Aryna Sabalenka soars in Wuhan, Singapore contenders must step up in Beijing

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Can't stop her: Aryna Sabalenka.

The fifth edition of the Wuhan Open wrapped up on Saturday with Aryna Sabalenka posting a convincing 6-3, 6-3 victory over Anett Kontaveit in the final to capture her second title of the year and her career.

It was an eventful week in Wuhan but there won’t be any time for players to stop and reflect on it as everyone’s attention swiftly turns to the China Open in Beijing, where main draw play already kicked off on Saturday.

Here are some of the main takeaways from the Wuhan Open and some things to look forward to in Beijing…


Sabalenka’s sensational summer is turning into an awesome autumn as the 20-year-old continues her rapid rise.

This time last year, she was ranked 111 in the world. On Monday, she’ll rise to a career-high No. 16. Her Wuhan title makes her the youngest player to win a Premier 5-level tournament since Belinda Bencic won Toronto as an 18-year-old back in 2015.

Since her opening round loss in San Jose qualifying end of July, Sabalenka has put together a 20-4 win-loss record on tour – a stretch that included her maiden career titles in New Haven and Wuhan.

The Belarusian plays with so much power and aggression, but it’s been properly harnessed ever since she hired Dmitry Tursunov as a coach before the grass season.

She’s claimed seven top-10 scalps since then and is playing at such a high standard that we forget that she’s only 20 years old and hasn’t been competing at this level for so long.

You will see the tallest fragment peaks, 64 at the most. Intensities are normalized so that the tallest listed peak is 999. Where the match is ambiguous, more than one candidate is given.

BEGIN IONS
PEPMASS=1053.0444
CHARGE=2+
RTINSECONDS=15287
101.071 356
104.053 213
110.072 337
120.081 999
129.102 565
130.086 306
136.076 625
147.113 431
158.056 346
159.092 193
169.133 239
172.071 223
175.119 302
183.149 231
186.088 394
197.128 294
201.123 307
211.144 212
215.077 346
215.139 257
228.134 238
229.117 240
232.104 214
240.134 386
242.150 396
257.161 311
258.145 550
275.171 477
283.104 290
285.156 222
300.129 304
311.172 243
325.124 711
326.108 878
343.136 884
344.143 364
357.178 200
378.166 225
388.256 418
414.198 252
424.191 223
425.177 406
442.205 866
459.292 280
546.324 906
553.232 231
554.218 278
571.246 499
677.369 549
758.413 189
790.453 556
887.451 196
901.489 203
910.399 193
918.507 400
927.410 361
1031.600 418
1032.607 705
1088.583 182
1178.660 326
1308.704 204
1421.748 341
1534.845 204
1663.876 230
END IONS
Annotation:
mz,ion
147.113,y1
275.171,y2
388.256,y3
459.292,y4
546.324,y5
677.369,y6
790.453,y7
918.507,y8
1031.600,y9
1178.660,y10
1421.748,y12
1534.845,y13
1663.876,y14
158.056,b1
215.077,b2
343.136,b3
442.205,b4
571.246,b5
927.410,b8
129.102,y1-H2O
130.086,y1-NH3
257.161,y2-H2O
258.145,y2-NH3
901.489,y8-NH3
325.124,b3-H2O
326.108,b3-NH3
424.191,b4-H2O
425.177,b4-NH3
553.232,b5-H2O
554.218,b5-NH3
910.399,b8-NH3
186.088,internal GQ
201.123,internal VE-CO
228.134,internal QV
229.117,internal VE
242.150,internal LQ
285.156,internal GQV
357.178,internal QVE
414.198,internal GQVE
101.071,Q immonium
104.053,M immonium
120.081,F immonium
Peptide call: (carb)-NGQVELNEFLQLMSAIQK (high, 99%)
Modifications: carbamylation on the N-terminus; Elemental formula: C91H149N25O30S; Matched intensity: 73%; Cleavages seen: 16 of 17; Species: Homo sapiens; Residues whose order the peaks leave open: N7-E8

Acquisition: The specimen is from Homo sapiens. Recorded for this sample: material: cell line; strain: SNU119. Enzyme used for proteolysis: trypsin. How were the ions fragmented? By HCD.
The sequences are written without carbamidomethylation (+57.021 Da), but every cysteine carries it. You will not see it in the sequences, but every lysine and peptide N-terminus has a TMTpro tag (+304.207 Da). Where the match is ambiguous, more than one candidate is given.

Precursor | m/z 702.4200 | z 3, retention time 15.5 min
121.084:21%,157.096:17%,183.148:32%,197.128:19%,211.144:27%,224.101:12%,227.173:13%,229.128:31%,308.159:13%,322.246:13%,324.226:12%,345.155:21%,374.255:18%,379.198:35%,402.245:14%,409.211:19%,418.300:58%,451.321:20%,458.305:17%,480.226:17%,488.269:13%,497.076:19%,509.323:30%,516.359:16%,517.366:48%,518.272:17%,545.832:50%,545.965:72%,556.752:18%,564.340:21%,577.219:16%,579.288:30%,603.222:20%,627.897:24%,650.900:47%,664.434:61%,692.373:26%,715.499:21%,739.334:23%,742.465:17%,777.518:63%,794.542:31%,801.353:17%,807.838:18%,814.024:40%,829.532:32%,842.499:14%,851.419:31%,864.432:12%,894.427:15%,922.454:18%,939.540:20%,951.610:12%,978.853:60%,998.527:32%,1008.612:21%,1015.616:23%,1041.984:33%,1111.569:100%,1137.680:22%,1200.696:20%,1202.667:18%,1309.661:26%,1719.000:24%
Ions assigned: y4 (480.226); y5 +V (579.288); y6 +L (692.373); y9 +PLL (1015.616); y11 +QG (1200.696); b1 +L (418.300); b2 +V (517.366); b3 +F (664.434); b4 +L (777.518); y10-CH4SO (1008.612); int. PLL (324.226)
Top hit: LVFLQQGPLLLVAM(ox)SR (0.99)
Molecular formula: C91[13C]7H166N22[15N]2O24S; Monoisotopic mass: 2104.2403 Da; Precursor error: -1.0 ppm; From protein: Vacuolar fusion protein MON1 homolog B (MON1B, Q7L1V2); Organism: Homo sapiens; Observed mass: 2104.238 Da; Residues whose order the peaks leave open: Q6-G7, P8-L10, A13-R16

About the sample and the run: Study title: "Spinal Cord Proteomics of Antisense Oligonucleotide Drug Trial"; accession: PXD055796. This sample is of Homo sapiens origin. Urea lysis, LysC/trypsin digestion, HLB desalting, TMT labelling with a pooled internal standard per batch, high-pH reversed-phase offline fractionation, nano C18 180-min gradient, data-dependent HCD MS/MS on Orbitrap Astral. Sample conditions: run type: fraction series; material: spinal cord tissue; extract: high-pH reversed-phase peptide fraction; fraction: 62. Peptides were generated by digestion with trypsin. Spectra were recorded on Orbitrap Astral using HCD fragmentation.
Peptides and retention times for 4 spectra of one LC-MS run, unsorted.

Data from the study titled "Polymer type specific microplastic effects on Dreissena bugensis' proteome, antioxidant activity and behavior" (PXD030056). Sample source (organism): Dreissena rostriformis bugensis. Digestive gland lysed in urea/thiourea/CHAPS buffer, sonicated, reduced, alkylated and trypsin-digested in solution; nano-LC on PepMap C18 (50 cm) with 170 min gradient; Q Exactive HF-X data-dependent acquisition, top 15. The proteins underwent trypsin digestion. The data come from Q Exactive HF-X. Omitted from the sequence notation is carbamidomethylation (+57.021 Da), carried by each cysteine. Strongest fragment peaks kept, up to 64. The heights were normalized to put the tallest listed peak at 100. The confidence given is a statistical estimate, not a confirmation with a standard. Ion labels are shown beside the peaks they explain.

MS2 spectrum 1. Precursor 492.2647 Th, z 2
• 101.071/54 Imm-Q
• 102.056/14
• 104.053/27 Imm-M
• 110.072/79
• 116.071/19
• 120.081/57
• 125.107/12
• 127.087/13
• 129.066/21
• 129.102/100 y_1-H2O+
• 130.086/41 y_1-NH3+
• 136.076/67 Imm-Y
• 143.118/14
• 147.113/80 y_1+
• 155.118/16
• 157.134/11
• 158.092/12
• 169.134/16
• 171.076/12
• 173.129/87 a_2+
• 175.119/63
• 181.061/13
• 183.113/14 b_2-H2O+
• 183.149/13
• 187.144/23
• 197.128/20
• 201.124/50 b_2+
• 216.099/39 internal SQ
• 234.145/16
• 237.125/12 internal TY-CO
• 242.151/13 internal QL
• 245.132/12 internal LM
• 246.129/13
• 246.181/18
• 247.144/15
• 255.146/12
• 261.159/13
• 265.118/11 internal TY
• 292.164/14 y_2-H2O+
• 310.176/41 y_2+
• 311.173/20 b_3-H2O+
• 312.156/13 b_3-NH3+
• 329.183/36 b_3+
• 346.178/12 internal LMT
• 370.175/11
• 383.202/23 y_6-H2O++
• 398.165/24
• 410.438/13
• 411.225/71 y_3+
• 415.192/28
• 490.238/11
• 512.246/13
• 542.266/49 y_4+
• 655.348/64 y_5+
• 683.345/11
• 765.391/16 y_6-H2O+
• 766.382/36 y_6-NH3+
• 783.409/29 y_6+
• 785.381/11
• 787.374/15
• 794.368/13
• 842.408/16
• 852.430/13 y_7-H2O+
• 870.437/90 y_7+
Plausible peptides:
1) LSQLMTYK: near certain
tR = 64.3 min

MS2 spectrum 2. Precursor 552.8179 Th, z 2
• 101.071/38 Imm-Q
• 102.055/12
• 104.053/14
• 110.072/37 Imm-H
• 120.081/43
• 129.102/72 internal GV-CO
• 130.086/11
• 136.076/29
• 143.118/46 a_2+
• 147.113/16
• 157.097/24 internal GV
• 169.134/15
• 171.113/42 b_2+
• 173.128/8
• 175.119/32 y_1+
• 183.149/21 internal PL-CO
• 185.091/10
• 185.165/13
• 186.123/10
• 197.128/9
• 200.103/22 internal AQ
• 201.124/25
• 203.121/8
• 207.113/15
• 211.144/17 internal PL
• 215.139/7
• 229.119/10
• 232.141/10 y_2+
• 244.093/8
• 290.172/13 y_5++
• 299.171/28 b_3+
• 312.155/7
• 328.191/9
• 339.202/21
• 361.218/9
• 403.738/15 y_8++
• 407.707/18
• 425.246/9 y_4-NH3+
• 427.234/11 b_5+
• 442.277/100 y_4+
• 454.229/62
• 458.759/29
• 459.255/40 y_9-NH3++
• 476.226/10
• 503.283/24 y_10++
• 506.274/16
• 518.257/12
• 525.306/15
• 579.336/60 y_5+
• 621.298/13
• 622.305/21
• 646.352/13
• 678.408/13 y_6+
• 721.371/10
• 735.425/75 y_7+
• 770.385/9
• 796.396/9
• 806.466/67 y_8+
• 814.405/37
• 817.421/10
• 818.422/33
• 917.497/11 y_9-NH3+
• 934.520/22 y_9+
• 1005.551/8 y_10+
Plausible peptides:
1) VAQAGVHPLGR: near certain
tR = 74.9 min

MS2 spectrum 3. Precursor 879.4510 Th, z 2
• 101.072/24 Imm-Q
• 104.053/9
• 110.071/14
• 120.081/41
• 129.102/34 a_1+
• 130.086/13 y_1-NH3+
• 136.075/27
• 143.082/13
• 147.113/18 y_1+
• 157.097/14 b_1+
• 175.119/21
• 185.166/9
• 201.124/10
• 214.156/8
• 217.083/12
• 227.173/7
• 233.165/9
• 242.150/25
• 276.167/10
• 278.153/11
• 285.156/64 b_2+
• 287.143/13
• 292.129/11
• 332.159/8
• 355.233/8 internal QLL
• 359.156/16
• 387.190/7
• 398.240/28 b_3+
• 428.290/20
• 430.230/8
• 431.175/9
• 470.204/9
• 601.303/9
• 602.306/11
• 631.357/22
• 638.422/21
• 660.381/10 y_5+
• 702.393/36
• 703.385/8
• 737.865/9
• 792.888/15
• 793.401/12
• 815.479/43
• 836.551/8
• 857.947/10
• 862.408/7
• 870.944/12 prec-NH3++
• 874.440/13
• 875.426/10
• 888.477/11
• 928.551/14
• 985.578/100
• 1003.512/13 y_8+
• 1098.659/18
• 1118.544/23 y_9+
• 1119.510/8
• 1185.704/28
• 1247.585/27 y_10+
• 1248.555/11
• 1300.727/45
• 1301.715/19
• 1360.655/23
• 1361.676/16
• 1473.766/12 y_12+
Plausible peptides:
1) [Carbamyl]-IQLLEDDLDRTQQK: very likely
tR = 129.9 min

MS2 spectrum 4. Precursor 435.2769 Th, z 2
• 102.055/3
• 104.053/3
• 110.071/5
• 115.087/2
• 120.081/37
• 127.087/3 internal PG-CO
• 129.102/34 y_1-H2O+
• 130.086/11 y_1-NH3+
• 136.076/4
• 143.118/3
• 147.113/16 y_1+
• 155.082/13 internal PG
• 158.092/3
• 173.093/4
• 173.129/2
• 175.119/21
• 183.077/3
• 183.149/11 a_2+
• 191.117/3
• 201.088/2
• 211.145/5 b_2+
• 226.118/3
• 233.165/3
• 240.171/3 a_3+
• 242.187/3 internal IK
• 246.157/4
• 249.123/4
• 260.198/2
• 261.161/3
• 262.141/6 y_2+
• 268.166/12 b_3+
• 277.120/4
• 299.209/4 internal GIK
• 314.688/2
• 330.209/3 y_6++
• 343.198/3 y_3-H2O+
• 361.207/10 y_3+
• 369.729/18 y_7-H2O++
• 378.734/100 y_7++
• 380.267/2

“I think I had a great experience this summer. I played a lot of matches. I didn’t play before that much. Probably with every match I get more confidence on court. That’s why sometimes it looks like I am long time on this level. But inside sometimes I’m like fight with myself,” explained Sabalenka on Saturday.

At this point, you can’t help but wonder if Sabalenka can pull off a late charge and qualify for Singapore. She entered Wuhan at 20 in the Race, and is now up to No. 12. She’s just 670 points off the top-eight cut-off, and can close the gap on the leaders with a good run in Beijing. Caroline Garcia won Wuhan and Beijing back-to-back last season to make a surprise appearance in Singapore. Can Sabalenka follow suit?

“Before Wuhan, I was really thinking about Singapore, that I really want to get in there. It’s makes me really nervous. Like, I couldn’t move on the court, I couldn’t do anything,” said Sabalenka.

“Then when I was speaking with my coach, understand that is not the main goal for this year, it’s like not the main goal. Then I start to be more relaxed.

“Now I’m 11 or 10. I don’t know actually. I don’t think about it. If I get in, I will be so happy. If not, what I can do? I just have to come on the court and play.”

She has a bye in the Beijing first round and takes on either Garbine Muguruza or Ekaterina Makarova in round two.


With all top 15 seeds losing before the quarter-finals in Wuhan, the main contenders to secure the six remaining spots in Singapore all walked away from the tournament in the exact same position as they entered it. This means Beijing will prove to be a real decider for many of these players, with 1000 points on the line for the champion.


Caroline Wozniacki hasn’t won back-to-back matches since Eastbourne end of June. The Australian Open champion is No. 5 in the race and is still trying to lock down a spot in Singapore.